The final film in what would retroactively be considered a sort of loose trilogy—three inimitable modernist films about modern eros, modern cities, modern business and modern ennui—L’eclisse (1962), for all its wandering ways, does indeed infuse the air with some sense of conclusion. The story of a young translator who slips out of one love story and into another, it was Michelangelo Antonioni’s last film in black and white, and it pushed his proposition regarding landscape, architecture and objects as narrative tools on par with actors to dizzying heights: the dominance of a lampshade, a column, an unfinished building or an immense cloud in a given frame needs to be regarded as content, not décor. (Is L’eclisse, so light on plot, boring? Only if you have no interest whatsoever in looking at things.) L’avventura (1960) famously shaped itself around a mystery never resolved, but L’eclisse, in its exquisite final sequence, in which Antonioni leads us on a tour of places already visited by the story’s lovers—places now punctured with their absence—actually leaps ahead of the action to imply an inevitable ending. The lovers are last seen together swearing to see each other again later that night, the next day, the day after and so on, but Antonioni’s ingenious closing montage uses landscape, architecture, objects and our memory of them to acknowledge that this love story will soon draw to a close that need not be dramatized here.
We meet Vittoria (Monica Vitti, one of Antonioni’s chief collaborators during this time) on the morning that she breaks it off with her fiancé (Francisco Rabal). Whatever tempests accompanied their negotiations dwindled into weary resignation by the time we catch up with them. That exhausted morning gives way to a frenetic afternoon in which Vittoria visits the Roman stock exchange to find her mother and meet the handsome, energetic young stockbroker (Alain Delon) her mother employs—a future lover to eclipse the past one. Romances perish, fortunes are lost and a stolen car becomes a watery death trap over the course of L’eclisse, but where such drama would normally occupy the foreground of a conventional drama, Antonioni places no special emphasis on them. Instead he’s interested in studying Vittoria as she drifts through the world, and in her largely happenstance way studies that world. No one explores and marvels over urban topography like Antonioni, and Vitti was his most captivating surrogate. In a film fraught with unease, Vittoria can frequently be found discovering peculiar sources of wonder: the staggered percussive musique concrete of flagpoles swaying in a wee-hour breeze or a day’s journey by small plane to Verona (the setting of the most famous story of star-crossed love in history). Vitti is angular and fascinatingly gorgeous, but more importantly she conveys a stubborn, almost naïve wakefulness in these films that are always in danger of feeling merely defeated. Her gaze is ever-curious, her slender hands always curling around things, if never quite grasping them firmly. Is Antonioni directing her or she him? The Antonioni-Vitti collaboration is among the most important in cinema history.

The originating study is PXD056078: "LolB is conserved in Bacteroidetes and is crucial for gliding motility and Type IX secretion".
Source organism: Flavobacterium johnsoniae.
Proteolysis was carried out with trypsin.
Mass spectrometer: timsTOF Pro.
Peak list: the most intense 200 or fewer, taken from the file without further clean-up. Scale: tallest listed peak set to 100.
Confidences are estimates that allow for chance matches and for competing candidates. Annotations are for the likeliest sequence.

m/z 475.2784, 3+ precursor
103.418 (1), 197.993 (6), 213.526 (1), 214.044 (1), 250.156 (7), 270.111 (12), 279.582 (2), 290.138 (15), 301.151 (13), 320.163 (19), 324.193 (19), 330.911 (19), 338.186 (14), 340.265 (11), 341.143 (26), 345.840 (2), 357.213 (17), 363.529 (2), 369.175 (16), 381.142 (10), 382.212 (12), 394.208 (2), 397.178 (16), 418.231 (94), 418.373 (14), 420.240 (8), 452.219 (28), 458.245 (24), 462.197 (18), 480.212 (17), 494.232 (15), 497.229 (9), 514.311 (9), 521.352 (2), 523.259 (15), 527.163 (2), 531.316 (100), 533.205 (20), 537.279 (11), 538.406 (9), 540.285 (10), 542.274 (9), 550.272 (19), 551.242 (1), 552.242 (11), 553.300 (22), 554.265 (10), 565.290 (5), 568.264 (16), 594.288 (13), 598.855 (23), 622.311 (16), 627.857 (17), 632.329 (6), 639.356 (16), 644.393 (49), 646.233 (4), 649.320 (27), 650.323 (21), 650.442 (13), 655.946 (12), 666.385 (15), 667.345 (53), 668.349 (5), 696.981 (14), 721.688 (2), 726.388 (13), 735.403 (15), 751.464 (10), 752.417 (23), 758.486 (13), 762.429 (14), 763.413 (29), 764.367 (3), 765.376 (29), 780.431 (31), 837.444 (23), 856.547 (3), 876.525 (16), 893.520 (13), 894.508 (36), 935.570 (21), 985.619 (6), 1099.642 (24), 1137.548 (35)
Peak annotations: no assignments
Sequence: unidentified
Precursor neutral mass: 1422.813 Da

Criterion’s new DVD/Blu-ray release of L’eclisse comes out this week. The transfer looks immaculate and the best supplements include an audio commentary from film scholar Richard Peña, a video essay and interview with Italian film critic Adriano Aprà and Antonioni’s friend Carlo di Carlo, and a written essay by Jonathan Rosenbaum. V